Categories
Philosophy

Sometimes the questions can be hard to answer.

I’ve just discovered the poem, “Sometimes” by David Whyte.

David wrote this poem, inspired by a Native American story of an elder showing a child how to cross the forest undisturbed—making no sound. Gliding over the leaves and through the reeds.

The poem made me think about my journey in exploring what I want to do in life. Who I want to help. How I want to help.

I don’t think these questions can be answered in a single business strategy workshop. Answers like these take time and reflection.

For the past two years, I’ve been moving carefully over the shimmering bed of dry leaves that is the who, why and what of my career. Just as I feel I’ve grasped at something, most of the answers retreat into the darkness for me to once again encounter them.

What I manage to grab I quickly label. I am a virtual assistant. I help solopreneurs. I am a white paper writer. I don’t wait long enough because I’m afraid of the questions that will arise when I stop moving in the direction I’ve been pushing forward. When I arrive at this place, and I’m confronted by those frightening requests, how will I react?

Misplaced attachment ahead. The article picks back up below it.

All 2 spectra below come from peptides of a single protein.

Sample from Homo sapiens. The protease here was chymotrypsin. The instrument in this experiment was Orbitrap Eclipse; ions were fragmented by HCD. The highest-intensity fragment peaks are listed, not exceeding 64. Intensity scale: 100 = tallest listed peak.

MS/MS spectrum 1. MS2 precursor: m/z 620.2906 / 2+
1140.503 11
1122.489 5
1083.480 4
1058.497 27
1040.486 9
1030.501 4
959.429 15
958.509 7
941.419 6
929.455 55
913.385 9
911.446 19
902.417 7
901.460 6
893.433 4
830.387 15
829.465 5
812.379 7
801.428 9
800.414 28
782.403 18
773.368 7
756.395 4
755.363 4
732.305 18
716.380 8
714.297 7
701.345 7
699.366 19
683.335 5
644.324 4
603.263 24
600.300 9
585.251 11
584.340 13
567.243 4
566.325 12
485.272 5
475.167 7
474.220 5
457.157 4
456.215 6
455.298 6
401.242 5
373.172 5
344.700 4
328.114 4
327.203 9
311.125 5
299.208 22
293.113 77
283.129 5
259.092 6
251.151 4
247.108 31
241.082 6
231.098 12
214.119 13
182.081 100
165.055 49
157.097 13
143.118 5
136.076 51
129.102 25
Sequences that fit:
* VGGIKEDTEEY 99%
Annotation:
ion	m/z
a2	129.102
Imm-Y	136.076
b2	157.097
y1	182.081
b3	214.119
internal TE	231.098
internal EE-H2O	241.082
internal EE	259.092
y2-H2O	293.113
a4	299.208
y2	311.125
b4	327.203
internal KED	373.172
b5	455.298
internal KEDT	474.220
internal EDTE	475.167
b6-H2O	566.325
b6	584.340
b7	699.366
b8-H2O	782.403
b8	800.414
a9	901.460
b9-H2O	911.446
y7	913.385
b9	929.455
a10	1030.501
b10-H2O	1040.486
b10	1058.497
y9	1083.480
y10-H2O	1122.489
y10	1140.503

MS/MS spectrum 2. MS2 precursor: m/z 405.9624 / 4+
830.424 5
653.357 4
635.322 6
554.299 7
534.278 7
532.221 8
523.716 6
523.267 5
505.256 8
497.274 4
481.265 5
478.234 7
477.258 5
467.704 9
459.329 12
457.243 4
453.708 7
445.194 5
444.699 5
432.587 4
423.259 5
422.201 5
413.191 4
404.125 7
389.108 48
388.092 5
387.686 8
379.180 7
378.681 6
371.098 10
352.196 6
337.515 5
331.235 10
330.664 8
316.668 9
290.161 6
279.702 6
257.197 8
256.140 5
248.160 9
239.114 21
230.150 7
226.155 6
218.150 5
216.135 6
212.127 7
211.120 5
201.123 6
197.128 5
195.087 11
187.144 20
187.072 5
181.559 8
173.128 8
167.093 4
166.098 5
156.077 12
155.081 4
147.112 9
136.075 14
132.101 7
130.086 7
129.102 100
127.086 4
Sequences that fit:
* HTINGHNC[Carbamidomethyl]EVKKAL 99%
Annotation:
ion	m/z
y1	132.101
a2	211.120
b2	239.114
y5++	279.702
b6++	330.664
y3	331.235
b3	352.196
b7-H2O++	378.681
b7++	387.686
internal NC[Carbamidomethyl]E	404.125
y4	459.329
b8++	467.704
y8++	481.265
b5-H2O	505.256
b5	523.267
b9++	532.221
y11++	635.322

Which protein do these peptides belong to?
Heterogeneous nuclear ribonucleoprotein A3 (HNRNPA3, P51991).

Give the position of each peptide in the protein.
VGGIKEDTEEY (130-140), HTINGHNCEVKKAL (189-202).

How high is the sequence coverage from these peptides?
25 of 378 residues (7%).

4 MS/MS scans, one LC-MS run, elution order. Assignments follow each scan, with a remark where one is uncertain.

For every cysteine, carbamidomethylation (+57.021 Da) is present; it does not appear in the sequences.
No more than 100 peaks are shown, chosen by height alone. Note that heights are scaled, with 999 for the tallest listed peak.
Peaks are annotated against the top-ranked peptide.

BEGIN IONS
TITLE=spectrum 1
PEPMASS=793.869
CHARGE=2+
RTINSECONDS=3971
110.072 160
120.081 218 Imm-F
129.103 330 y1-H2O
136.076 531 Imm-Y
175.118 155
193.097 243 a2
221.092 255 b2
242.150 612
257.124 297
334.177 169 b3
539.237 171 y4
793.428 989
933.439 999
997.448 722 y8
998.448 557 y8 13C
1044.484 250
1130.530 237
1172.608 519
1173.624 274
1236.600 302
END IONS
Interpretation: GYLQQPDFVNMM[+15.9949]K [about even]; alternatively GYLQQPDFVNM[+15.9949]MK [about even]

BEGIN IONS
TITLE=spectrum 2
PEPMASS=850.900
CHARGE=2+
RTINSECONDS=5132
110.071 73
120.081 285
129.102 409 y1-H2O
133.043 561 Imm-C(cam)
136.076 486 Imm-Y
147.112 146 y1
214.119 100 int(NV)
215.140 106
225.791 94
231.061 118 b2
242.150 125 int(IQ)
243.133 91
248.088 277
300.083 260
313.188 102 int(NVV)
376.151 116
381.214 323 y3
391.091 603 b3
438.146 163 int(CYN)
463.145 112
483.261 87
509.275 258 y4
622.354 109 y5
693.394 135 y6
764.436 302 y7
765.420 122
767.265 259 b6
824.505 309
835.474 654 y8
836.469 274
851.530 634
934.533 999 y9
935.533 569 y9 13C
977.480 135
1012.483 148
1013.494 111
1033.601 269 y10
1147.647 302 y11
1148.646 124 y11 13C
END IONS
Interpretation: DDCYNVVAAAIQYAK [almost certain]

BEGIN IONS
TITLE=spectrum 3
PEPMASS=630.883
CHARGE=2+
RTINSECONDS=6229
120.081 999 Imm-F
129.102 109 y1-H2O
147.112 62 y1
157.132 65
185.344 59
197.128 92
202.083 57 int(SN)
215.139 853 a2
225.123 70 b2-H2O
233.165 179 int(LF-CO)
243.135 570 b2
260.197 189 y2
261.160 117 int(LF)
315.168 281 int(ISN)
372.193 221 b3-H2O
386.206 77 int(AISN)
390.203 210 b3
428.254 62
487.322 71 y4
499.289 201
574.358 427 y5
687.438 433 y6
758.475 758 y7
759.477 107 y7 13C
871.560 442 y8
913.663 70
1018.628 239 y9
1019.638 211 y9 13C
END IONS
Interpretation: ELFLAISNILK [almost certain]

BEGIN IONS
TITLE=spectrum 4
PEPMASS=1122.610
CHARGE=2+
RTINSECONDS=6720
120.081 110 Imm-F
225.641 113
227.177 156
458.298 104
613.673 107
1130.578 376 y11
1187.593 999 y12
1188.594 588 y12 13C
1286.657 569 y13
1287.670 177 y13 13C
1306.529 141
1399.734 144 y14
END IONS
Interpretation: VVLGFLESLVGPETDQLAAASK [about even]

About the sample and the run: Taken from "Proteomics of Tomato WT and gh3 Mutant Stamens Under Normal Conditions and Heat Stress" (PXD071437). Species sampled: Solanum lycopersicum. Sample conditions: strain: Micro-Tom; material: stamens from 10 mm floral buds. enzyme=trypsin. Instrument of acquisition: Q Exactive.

Am I moving too quickly? Striving for the next thing. Labelling it as something I am or something I do. Maybe I should sit with it. Or perhaps lie with it.

The ones in the old stories taught us how to move through life

The ones in the old stories taught us how to move through life, peacefully, gracefully without making a sound. There’s no fanfare. No shouting. They were just gliding across the dry leaves, which don’t even crunch and crattle underfoot.

The questions may be hard to answer, but they’ll create many insights and opportunities. I believe questions are essential for our becoming.

If you’d like to listen to the poet and philosopher, David Whyte read this poem and talk around it, and I highly recommend you do because his voice and reading is beautiful, you can check it our here.

I would love to know how you interpret this poem. That’s the beauty of art (and nature), each of us can come away with something different. I’m sure that when I revisit this poem tomorrow, next month or next year, I’ll feel something different.

And I think that is the same with most things in life.

Listen to David Whyte reading his poem, Sometimes.

By David P. MacGregor

Living and working the good life in France with my wife and dog.